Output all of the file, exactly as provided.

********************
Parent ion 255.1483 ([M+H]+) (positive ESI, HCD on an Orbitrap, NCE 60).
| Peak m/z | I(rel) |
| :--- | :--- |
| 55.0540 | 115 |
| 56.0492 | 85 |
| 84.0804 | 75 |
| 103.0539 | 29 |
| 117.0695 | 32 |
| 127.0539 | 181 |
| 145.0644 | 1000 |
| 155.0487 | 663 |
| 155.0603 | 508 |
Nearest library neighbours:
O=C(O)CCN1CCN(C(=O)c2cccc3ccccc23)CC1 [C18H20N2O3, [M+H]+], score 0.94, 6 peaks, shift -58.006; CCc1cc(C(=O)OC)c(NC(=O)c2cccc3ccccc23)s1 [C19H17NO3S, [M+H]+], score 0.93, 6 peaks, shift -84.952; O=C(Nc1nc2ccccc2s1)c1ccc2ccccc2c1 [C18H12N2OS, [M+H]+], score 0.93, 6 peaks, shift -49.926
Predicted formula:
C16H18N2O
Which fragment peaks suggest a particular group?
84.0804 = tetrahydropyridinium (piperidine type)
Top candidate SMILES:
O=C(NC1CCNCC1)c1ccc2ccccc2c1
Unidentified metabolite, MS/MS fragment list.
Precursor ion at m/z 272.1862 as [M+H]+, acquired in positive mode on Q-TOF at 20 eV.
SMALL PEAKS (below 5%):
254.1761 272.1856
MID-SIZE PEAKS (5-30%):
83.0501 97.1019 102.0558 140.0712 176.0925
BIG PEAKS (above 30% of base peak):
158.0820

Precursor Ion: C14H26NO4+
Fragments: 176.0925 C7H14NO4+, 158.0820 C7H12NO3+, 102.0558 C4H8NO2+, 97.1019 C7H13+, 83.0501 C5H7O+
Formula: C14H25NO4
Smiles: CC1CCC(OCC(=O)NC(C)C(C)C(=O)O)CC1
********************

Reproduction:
Parent ion 255.1483 ([M+H]+) (positive ESI, HCD on an Orbitrap, NCE 60).
| Peak m/z | I(rel) |
| :--- | :--- |
| 55.0540 | 115 |
| 56.0492 | 85 |
| 84.0804 | 75 |
| 103.0539 | 29 |
| 117.0695 | 32 |
| 127.0539 | 181 |
| 145.0644 | 1000 |
| 155.0487 | 663 |
| 155.0603 | 508 |
Nearest library neighbours:
O=C(O)CCN1CCN(C(=O)c2cccc3ccccc23)CC1 [C18H20N2O3, [M+H]+], score 0.94, 6 peaks, shift -58.006; CCc1cc(C(=O)OC)c(NC(=O)c2cccc3ccccc23)s1 [C19H17NO3S, [M+H]+], score 0.93, 6 peaks, shift -84.952; O=C(Nc1nc2ccccc2s1)c1ccc2ccccc2c1 [C18H12N2OS, [M+H]+], score 0.93, 6 peaks, shift -49.926
Predicted formula:
C16H18N2O
Which fragment peaks suggest a particular group?
84.0804 = tetrahydropyridinium (piperidine type)
Top candidate SMILES:
O=C(NC1CCNCC1)c1ccc2ccccc2c1
Unidentified metabolite, MS/MS fragment list.
Precursor ion at m/z 272.1862 as [M+H]+, acquired in positive mode on Q-TOF at 20 eV.
SMALL PEAKS (below 5%):
254.1761 272.1856
MID-SIZE PEAKS (5-30%):
83.0501 97.1019 102.0558 140.0712 176.0925
BIG PEAKS (above 30% of base peak):
158.0820

Precursor Ion: C14H26NO4+
Fragments: 176.0925 C7H14NO4+, 158.0820 C7H12NO3+, 102.0558 C4H8NO2+, 97.1019 C7H13+, 83.0501 C5H7O+
Formula: C14H25NO4
Smiles: CC1CCC(OCC(=O)NC(C)C(C)C(=O)O)CC1